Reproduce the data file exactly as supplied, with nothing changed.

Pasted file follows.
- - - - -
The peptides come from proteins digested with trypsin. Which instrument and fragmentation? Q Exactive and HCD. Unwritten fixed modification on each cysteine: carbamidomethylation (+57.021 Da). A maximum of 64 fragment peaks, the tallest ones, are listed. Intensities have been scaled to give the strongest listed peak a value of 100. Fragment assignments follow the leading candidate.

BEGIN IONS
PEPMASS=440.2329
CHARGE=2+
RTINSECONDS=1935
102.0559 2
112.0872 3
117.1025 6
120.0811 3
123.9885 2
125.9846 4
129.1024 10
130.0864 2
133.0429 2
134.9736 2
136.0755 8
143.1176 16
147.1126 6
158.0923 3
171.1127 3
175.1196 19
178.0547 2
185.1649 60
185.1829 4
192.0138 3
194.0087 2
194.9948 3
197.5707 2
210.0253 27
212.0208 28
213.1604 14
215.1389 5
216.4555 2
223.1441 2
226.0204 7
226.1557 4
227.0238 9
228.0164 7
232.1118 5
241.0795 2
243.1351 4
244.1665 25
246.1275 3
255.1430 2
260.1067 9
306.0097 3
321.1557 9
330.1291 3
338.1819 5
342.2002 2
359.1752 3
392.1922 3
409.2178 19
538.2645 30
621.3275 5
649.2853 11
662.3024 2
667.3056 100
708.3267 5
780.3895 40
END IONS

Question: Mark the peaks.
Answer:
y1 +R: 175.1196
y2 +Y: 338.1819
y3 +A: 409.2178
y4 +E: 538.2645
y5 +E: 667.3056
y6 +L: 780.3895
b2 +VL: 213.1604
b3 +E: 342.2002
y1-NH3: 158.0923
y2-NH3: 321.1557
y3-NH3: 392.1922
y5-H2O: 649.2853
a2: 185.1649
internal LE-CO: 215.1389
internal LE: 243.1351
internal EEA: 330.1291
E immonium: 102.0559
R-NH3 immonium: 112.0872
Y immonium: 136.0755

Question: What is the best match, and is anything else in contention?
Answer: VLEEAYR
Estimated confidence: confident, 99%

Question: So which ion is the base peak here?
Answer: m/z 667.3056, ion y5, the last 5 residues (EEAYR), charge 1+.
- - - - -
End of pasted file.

The peptides come from proteins digested with trypsin. Which instrument and fragmentation? Q Exactive and HCD. Unwritten fixed modification on each cysteine: carbamidomethylation (+57.021 Da). A maximum of 64 fragment peaks, the tallest ones, are listed. Intensities have been scaled to give the strongest listed peak a value of 100. Fragment assignments follow the leading candidate.

BEGIN IONS
PEPMASS=440.2329
CHARGE=2+
RTINSECONDS=1935
102.0559 2
112.0872 3
117.1025 6
120.0811 3
123.9885 2
125.9846 4
129.1024 10
130.0864 2
133.0429 2
134.9736 2
136.0755 8
143.1176 16
147.1126 6
158.0923 3
171.1127 3
175.1196 19
178.0547 2
185.1649 60
185.1829 4
192.0138 3
194.0087 2
194.9948 3
197.5707 2
210.0253 27
212.0208 28
213.1604 14
215.1389 5
216.4555 2
223.1441 2
226.0204 7
226.1557 4
227.0238 9
228.0164 7
232.1118 5
241.0795 2
243.1351 4
244.1665 25
246.1275 3
255.1430 2
260.1067 9
306.0097 3
321.1557 9
330.1291 3
338.1819 5
342.2002 2
359.1752 3
392.1922 3
409.2178 19
538.2645 30
621.3275 5
649.2853 11
662.3024 2
667.3056 100
708.3267 5
780.3895 40
END IONS

Question: Mark the peaks.
Answer:
y1 +R: 175.1196
y2 +Y: 338.1819
y3 +A: 409.2178
y4 +E: 538.2645
y5 +E: 667.3056
y6 +L: 780.3895
b2 +VL: 213.1604
b3 +E: 342.2002
y1-NH3: 158.0923
y2-NH3: 321.1557
y3-NH3: 392.1922
y5-H2O: 649.2853
a2: 185.1649
internal LE-CO: 215.1389
internal LE: 243.1351
internal EEA: 330.1291
E immonium: 102.0559
R-NH3 immonium: 112.0872
Y immonium: 136.0755

Question: What is the best match, and is anything else in contention?
Answer: VLEEAYR
Estimated confidence: confident, 99%

Question: So which ion is the base peak here?
Answer: m/z 667.3056, ion y5, the last 5 residues (EEAYR), charge 1+.